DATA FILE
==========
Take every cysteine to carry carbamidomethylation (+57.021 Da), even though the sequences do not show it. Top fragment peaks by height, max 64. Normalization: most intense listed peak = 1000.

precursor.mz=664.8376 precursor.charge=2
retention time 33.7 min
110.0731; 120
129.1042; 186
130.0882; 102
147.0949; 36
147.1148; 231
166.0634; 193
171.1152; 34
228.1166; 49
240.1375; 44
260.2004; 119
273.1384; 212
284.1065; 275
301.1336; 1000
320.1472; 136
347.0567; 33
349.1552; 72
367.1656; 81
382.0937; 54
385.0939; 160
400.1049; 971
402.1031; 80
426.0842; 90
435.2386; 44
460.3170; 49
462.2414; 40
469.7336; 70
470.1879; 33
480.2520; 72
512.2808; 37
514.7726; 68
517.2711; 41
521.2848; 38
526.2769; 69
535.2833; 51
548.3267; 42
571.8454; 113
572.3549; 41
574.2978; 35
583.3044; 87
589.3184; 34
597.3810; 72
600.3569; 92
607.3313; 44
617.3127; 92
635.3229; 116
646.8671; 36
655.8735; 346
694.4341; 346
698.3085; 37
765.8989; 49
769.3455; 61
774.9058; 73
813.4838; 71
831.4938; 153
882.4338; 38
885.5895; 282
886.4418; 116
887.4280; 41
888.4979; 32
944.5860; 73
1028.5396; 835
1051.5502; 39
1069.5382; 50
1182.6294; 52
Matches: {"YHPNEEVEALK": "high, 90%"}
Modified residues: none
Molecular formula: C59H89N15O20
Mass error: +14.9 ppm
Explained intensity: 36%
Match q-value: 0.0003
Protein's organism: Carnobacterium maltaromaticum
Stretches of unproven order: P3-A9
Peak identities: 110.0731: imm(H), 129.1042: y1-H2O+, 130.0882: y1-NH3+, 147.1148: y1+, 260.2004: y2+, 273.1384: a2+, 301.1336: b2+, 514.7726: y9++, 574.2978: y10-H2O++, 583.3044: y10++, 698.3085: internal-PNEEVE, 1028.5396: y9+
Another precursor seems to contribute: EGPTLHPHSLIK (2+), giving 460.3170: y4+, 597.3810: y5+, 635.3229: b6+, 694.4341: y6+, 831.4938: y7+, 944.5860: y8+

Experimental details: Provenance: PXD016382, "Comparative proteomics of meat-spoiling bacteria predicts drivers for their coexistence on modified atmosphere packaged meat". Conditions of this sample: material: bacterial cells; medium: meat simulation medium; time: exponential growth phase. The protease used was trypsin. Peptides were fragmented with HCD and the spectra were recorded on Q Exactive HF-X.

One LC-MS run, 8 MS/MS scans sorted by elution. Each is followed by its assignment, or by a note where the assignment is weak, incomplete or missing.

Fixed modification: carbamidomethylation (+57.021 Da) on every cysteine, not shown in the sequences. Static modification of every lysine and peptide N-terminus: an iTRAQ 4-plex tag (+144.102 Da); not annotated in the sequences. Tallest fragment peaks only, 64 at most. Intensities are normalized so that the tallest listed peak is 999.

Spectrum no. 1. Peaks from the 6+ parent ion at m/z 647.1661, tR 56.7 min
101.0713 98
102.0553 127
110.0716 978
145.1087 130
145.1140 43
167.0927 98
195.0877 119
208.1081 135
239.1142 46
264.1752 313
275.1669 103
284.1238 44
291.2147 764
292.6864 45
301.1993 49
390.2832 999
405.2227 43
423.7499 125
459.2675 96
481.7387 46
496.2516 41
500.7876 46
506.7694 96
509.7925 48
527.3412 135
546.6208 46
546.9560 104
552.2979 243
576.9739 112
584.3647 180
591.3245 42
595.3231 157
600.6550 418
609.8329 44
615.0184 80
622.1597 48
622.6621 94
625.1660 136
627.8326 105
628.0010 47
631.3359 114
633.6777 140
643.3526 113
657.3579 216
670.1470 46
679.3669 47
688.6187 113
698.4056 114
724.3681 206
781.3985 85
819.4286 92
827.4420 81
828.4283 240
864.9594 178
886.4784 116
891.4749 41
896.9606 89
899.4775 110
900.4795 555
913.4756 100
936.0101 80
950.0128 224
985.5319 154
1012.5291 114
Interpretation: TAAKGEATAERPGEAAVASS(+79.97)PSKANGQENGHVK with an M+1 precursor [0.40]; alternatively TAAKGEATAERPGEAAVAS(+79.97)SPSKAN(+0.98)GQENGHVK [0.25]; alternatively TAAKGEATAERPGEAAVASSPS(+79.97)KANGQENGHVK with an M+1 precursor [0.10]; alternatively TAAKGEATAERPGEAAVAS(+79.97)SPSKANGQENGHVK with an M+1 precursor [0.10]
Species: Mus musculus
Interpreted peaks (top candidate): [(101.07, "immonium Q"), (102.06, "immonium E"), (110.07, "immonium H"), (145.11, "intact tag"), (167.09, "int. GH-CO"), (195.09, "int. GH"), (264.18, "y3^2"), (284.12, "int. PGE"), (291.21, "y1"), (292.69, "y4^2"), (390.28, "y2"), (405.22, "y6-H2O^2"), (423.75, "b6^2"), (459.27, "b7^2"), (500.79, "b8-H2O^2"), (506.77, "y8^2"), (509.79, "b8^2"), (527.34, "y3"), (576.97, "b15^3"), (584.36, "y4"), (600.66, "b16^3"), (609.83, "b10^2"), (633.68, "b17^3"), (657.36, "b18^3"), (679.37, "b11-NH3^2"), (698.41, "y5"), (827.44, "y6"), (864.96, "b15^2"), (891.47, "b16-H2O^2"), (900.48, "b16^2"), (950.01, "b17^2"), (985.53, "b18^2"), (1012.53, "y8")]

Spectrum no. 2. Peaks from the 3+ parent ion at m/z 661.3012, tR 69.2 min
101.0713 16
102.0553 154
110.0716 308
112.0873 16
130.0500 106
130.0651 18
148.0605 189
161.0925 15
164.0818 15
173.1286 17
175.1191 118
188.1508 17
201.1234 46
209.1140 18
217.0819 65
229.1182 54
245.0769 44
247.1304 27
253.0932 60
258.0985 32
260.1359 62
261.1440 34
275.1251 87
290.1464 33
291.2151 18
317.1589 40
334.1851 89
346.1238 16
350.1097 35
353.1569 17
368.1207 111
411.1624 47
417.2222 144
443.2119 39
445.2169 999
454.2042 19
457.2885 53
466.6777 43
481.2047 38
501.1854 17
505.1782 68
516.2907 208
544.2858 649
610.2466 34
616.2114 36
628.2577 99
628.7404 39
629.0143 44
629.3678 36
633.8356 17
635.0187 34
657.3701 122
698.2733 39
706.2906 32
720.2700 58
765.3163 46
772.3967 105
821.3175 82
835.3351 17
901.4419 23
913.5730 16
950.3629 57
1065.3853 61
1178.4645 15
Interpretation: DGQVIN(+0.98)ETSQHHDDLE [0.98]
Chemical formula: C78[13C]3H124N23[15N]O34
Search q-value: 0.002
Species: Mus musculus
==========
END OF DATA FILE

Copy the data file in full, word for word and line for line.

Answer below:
Take every cysteine to carry carbamidomethylation (+57.021 Da), even though the sequences do not show it. Top fragment peaks by height, max 64. Normalization: most intense listed peak = 1000.

precursor.mz=664.8376 precursor.charge=2
retention time 33.7 min
110.0731; 120
129.1042; 186
130.0882; 102
147.0949; 36
147.1148; 231
166.0634; 193
171.1152; 34
228.1166; 49
240.1375; 44
260.2004; 119
273.1384; 212
284.1065; 275
301.1336; 1000
320.1472; 136
347.0567; 33
349.1552; 72
367.1656; 81
382.0937; 54
385.0939; 160
400.1049; 971
402.1031; 80
426.0842; 90
435.2386; 44
460.3170; 49
462.2414; 40
469.7336; 70
470.1879; 33
480.2520; 72
512.2808; 37
514.7726; 68
517.2711; 41
521.2848; 38
526.2769; 69
535.2833; 51
548.3267; 42
571.8454; 113
572.3549; 41
574.2978; 35
583.3044; 87
589.3184; 34
597.3810; 72
600.3569; 92
607.3313; 44
617.3127; 92
635.3229; 116
646.8671; 36
655.8735; 346
694.4341; 346
698.3085; 37
765.8989; 49
769.3455; 61
774.9058; 73
813.4838; 71
831.4938; 153
882.4338; 38
885.5895; 282
886.4418; 116
887.4280; 41
888.4979; 32
944.5860; 73
1028.5396; 835
1051.5502; 39
1069.5382; 50
1182.6294; 52
Matches: {"YHPNEEVEALK": "high, 90%"}
Modified residues: none
Molecular formula: C59H89N15O20
Mass error: +14.9 ppm
Explained intensity: 36%
Match q-value: 0.0003
Protein's organism: Carnobacterium maltaromaticum
Stretches of unproven order: P3-A9
Peak identities: 110.0731: imm(H), 129.1042: y1-H2O+, 130.0882: y1-NH3+, 147.1148: y1+, 260.2004: y2+, 273.1384: a2+, 301.1336: b2+, 514.7726: y9++, 574.2978: y10-H2O++, 583.3044: y10++, 698.3085: internal-PNEEVE, 1028.5396: y9+
Another precursor seems to contribute: EGPTLHPHSLIK (2+), giving 460.3170: y4+, 597.3810: y5+, 635.3229: b6+, 694.4341: y6+, 831.4938: y7+, 944.5860: y8+

Experimental details: Provenance: PXD016382, "Comparative proteomics of meat-spoiling bacteria predicts drivers for their coexistence on modified atmosphere packaged meat". Conditions of this sample: material: bacterial cells; medium: meat simulation medium; time: exponential growth phase. The protease used was trypsin. Peptides were fragmented with HCD and the spectra were recorded on Q Exactive HF-X.

One LC-MS run, 8 MS/MS scans sorted by elution. Each is followed by its assignment, or by a note where the assignment is weak, incomplete or missing.

Fixed modification: carbamidomethylation (+57.021 Da) on every cysteine, not shown in the sequences. Static modification of every lysine and peptide N-terminus: an iTRAQ 4-plex tag (+144.102 Da); not annotated in the sequences. Tallest fragment peaks only, 64 at most. Intensities are normalized so that the tallest listed peak is 999.

Spectrum no. 1. Peaks from the 6+ parent ion at m/z 647.1661, tR 56.7 min
101.0713 98
102.0553 127
110.0716 978
145.1087 130
145.1140 43
167.0927 98
195.0877 119
208.1081 135
239.1142 46
264.1752 313
275.1669 103
284.1238 44
291.2147 764
292.6864 45
301.1993 49
390.2832 999
405.2227 43
423.7499 125
459.2675 96
481.7387 46
496.2516 41
500.7876 46
506.7694 96
509.7925 48
527.3412 135
546.6208 46
546.9560 104
552.2979 243
576.9739 112
584.3647 180
591.3245 42
595.3231 157
600.6550 418
609.8329 44
615.0184 80
622.1597 48
622.6621 94
625.1660 136
627.8326 105
628.0010 47
631.3359 114
633.6777 140
643.3526 113
657.3579 216
670.1470 46
679.3669 47
688.6187 113
698.4056 114
724.3681 206
781.3985 85
819.4286 92
827.4420 81
828.4283 240
864.9594 178
886.4784 116
891.4749 41
896.9606 89
899.4775 110
900.4795 555
913.4756 100
936.0101 80
950.0128 224
985.5319 154
1012.5291 114
Interpretation: TAAKGEATAERPGEAAVASS(+79.97)PSKANGQENGHVK with an M+1 precursor [0.40]; alternatively TAAKGEATAERPGEAAVAS(+79.97)SPSKAN(+0.98)GQENGHVK [0.25]; alternatively TAAKGEATAERPGEAAVASSPS(+79.97)KANGQENGHVK with an M+1 precursor [0.10]; alternatively TAAKGEATAERPGEAAVAS(+79.97)SPSKANGQENGHVK with an M+1 precursor [0.10]
Species: Mus musculus
Interpreted peaks (top candidate): [(101.07, "immonium Q"), (102.06, "immonium E"), (110.07, "immonium H"), (145.11, "intact tag"), (167.09, "int. GH-CO"), (195.09, "int. GH"), (264.18, "y3^2"), (284.12, "int. PGE"), (291.21, "y1"), (292.69, "y4^2"), (390.28, "y2"), (405.22, "y6-H2O^2"), (423.75, "b6^2"), (459.27, "b7^2"), (500.79, "b8-H2O^2"), (506.77, "y8^2"), (509.79, "b8^2"), (527.34, "y3"), (576.97, "b15^3"), (584.36, "y4"), (600.66, "b16^3"), (609.83, "b10^2"), (633.68, "b17^3"), (657.36, "b18^3"), (679.37, "b11-NH3^2"), (698.41, "y5"), (827.44, "y6"), (864.96, "b15^2"), (891.47, "b16-H2O^2"), (900.48, "b16^2"), (950.01, "b17^2"), (985.53, "b18^2"), (1012.53, "y8")]

Spectrum no. 2. Peaks from the 3+ parent ion at m/z 661.3012, tR 69.2 min
101.0713 16
102.0553 154
110.0716 308
112.0873 16
130.0500 106
130.0651 18
148.0605 189
161.0925 15
164.0818 15
173.1286 17
175.1191 118
188.1508 17
201.1234 46
209.1140 18
217.0819 65
229.1182 54
245.0769 44
247.1304 27
253.0932 60
258.0985 32
260.1359 62
261.1440 34
275.1251 87
290.1464 33
291.2151 18
317.1589 40
334.1851 89
346.1238 16
350.1097 35
353.1569 17
368.1207 111
411.1624 47
417.2222 144
443.2119 39
445.2169 999
454.2042 19
457.2885 53
466.6777 43
481.2047 38
501.1854 17
505.1782 68
516.2907 208
544.2858 649
610.2466 34
616.2114 36
628.2577 99
628.7404 39
629.0143 44
629.3678 36
633.8356 17
635.0187 34
657.3701 122
698.2733 39
706.2906 32
720.2700 58
765.3163 46
772.3967 105
821.3175 82
835.3351 17
901.4419 23
913.5730 16
950.3629 57
1065.3853 61
1178.4645 15
Interpretation: DGQVIN(+0.98)ETSQHHDDLE [0.98]
Chemical formula: C78[13C]3H124N23[15N]O34
Search q-value: 0.002
Species: Mus musculus